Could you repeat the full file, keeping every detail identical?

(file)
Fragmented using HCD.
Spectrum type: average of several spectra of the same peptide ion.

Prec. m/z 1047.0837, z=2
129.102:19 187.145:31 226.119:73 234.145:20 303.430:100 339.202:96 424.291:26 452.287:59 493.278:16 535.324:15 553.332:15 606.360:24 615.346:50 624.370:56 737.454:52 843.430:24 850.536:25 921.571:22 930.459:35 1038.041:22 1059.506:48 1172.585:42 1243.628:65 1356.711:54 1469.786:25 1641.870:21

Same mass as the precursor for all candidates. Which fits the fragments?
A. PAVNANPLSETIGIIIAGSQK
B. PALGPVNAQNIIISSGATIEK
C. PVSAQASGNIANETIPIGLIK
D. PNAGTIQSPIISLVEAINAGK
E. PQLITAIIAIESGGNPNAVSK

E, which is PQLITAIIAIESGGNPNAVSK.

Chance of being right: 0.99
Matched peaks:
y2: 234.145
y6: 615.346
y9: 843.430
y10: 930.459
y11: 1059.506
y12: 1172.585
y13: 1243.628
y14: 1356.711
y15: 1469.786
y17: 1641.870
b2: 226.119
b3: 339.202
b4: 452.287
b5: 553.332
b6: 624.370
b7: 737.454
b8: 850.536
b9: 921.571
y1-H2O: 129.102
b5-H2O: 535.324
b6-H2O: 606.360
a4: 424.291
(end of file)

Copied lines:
Fragmented using HCD.
Spectrum type: average of several spectra of the same peptide ion.

Prec. m/z 1047.0837, z=2
129.102:19 187.145:31 226.119:73 234.145:20 303.430:100 339.202:96 424.291:26 452.287:59 493.278:16 535.324:15 553.332:15 606.360:24 615.346:50 624.370:56 737.454:52 843.430:24 850.536:25 921.571:22 930.459:35 1038.041:22 1059.506:48 1172.585:42 1243.628:65 1356.711:54 1469.786:25 1641.870:21

Same mass as the precursor for all candidates. Which fits the fragments?
A. PAVNANPLSETIGIIIAGSQK
B. PALGPVNAQNIIISSGATIEK
C. PVSAQASGNIANETIPIGLIK
D. PNAGTIQSPIISLVEAINAGK
E. PQLITAIIAIESGGNPNAVSK

E, which is PQLITAIIAIESGGNPNAVSK.

Chance of being right: 0.99
Matched peaks:
y2: 234.145
y6: 615.346
y9: 843.430
y10: 930.459
y11: 1059.506
y12: 1172.585
y13: 1243.628
y14: 1356.711
y15: 1469.786
y17: 1641.870
b2: 226.119
b3: 339.202
b4: 452.287
b5: 553.332
b6: 624.370
b7: 737.454
b8: 850.536
b9: 921.571
y1-H2O: 129.102
b5-H2O: 535.324
b6-H2O: 606.360
a4: 424.291